Without a doubt, 5G is spreading all over the globe. With popular YouTubers like MKBHD reviewing 5G technology, it seems that this next-generation of 4G is the best way to go forward. Can it help in our daily lives? Is it entirely necessary in Singapore? Let’s find out!
What is 5G?
5G technology is the next generation of telecom networks (fifth generation or 5G) that started being rolled out around the end of 2018 and is continuing to expand worldwide.
How about its advantages?
Other than an improvement in speed, this technology is expected to bring about a boom in a massive 5G IoT (Internet of Things) ecosystem where networks can serve the communication needs of billions of connected devices. 5G speed is capped at 10 Gbps, which is 10 to 100 times faster than what you can get with 4G.
However, it’s not just about internet speed. A huge difference between 5G and 4G is its low latency rate, which is the delay between the sending and receiving information. From 200 milliseconds (200 ms) for 4G, it’s down to 1 ms with 5G.
Formula One driver Lewis Hamilton is said to have a reaction time of approximately 200 ms, which is around the same as 4G’s latency. Imagine now that autonomous vehicles could react 200 times faster than that, at 1 ms, all thanks to the low latency rate of 5G.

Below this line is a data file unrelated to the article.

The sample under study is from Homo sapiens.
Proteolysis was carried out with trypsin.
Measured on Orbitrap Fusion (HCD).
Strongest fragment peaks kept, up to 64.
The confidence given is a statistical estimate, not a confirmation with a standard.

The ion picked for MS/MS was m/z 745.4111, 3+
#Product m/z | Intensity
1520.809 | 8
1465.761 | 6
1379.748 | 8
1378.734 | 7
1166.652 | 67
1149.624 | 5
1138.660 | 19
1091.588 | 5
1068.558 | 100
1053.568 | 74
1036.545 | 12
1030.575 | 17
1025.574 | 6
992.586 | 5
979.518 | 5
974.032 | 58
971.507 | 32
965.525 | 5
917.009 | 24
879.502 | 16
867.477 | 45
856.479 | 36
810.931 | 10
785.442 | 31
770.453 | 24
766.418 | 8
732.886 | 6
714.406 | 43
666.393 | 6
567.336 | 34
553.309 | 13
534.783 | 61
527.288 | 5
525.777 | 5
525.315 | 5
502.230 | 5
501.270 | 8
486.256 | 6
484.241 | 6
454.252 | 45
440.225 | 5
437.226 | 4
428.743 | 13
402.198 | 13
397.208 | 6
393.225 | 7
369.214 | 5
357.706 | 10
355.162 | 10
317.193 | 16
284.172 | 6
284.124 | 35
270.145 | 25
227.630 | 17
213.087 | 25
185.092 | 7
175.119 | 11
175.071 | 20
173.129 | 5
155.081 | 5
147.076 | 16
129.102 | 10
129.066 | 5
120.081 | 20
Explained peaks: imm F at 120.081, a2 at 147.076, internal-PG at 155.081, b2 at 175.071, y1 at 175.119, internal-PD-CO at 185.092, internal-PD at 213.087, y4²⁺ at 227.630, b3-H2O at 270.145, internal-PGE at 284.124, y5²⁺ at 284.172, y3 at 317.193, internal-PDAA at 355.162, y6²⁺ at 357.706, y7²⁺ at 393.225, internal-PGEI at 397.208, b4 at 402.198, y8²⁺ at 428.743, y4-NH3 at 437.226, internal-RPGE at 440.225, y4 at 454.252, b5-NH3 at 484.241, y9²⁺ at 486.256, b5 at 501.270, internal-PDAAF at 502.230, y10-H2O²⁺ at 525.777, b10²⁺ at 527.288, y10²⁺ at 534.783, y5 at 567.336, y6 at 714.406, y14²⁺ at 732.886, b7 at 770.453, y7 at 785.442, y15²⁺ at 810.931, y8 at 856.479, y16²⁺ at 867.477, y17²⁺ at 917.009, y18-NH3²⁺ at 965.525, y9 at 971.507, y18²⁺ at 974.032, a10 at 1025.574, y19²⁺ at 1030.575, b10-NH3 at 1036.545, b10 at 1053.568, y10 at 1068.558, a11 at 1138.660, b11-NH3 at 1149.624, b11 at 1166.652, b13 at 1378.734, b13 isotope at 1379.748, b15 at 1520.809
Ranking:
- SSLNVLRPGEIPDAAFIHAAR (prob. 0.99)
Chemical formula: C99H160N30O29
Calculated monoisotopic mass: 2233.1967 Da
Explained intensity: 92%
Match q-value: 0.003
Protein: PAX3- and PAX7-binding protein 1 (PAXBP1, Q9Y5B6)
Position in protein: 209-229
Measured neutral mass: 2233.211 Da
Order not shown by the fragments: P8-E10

At 90 km/h, the average reaction distance is about 16 meters before you step on the brakes. With a 1 ms reaction time, the car would only travelled slightly lesser than 3 centimetres. Look at that massive difference!
Another advantage of having low latency would be real time monitoring of patients’ vital signs. The Singapore General Hospital (SGH) has been testing applications that enable real-time monitoring of patients at the hospital’s emergency department.
What this means is that 5G and IoT are a perfect match for each other, and can work hand in hand to enhance existing technology. Let’s now focus on the telecommunications aspect of 5G in Singapore.
How about telcos in Singapore?
SingTel, StarHub and M1 are three well known telecommunication providers (telcos) in Singapore.
Singapore began introducing 5G services in January 2021, and has aims to increase coverage throughout the entire country by the end of 2025. Singtel has one of the two licenses for the new network in Singapore, with StarHub and M1 jointly holding the other.
Do we really need 5G technology in Singapore? Pricing plans for all three telcos on the 5G network cost on average $10-$20 a month more than regular 4G plans from two years ago. To add salt to the wound, telcos have already made their existing 4G plans obsolete, and leave only a base 4G plan to those seeking to re-contract. The mass market in Singapore is already quite comfortable with the current speeds offered by 4G and may not be willing to pay more to upgrade to 5G.
Furthermore, with virtual telco companies like Circles.Life and GoMo offering services at competitive rates, people generally are not willing to pay more per month just to be able to switch to 5G. These providers do not own wireless network infrastructure but have agreements with incumbent players for bulk access to network services at wholesale rates.
This is not an issue native to Singapore. In Japan, NTT Docomo, KDDI and SoftBank are challenged by Rakuten, a fourth telecommunications company that has no infrastructure of their own and is fully leveraging virtualisation and cloud technology for its network equipment.